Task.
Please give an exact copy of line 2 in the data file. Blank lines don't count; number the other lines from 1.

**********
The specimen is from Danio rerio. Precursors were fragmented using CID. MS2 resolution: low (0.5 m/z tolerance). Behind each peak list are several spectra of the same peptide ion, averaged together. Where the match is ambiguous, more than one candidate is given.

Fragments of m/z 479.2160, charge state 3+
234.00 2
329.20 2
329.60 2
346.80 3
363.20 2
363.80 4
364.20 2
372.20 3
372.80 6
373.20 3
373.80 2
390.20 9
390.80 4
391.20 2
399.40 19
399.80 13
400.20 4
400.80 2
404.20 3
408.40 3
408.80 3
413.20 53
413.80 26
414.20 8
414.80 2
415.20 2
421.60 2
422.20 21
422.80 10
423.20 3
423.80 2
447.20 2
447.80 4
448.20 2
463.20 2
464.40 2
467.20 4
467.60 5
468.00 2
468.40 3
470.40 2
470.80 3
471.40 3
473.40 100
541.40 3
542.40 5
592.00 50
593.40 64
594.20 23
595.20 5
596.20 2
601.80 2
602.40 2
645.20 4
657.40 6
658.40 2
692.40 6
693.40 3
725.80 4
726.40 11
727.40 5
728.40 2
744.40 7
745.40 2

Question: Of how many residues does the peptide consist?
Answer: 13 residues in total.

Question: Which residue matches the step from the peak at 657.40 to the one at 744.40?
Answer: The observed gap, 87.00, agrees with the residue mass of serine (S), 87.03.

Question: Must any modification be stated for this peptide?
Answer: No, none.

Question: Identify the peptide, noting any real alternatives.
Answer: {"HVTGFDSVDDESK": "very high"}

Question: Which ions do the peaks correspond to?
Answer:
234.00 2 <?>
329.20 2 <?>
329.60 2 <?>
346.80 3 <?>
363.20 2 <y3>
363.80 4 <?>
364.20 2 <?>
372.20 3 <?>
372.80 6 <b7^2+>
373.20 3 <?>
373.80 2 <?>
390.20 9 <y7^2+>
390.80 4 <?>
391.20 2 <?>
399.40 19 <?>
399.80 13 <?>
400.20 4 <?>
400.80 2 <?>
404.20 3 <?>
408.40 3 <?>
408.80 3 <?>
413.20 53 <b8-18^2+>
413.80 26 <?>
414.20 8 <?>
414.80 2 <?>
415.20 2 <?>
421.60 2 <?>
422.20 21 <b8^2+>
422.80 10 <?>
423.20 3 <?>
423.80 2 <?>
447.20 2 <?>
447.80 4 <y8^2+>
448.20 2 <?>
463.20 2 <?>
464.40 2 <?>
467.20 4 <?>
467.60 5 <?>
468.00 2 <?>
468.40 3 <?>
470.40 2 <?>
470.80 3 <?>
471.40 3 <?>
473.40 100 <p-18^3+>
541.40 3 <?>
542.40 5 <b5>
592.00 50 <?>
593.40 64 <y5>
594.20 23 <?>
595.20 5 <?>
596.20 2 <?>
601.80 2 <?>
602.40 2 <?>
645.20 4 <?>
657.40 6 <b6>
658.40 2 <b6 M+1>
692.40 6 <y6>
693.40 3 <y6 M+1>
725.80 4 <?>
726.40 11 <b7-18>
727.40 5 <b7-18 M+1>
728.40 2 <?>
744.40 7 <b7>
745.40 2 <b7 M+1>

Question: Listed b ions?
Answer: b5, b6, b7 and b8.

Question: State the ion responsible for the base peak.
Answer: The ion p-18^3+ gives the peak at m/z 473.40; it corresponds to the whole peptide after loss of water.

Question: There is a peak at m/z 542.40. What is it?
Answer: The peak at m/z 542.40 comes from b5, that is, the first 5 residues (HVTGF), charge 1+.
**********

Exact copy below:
Fragments of m/z 479.2160, charge state 3+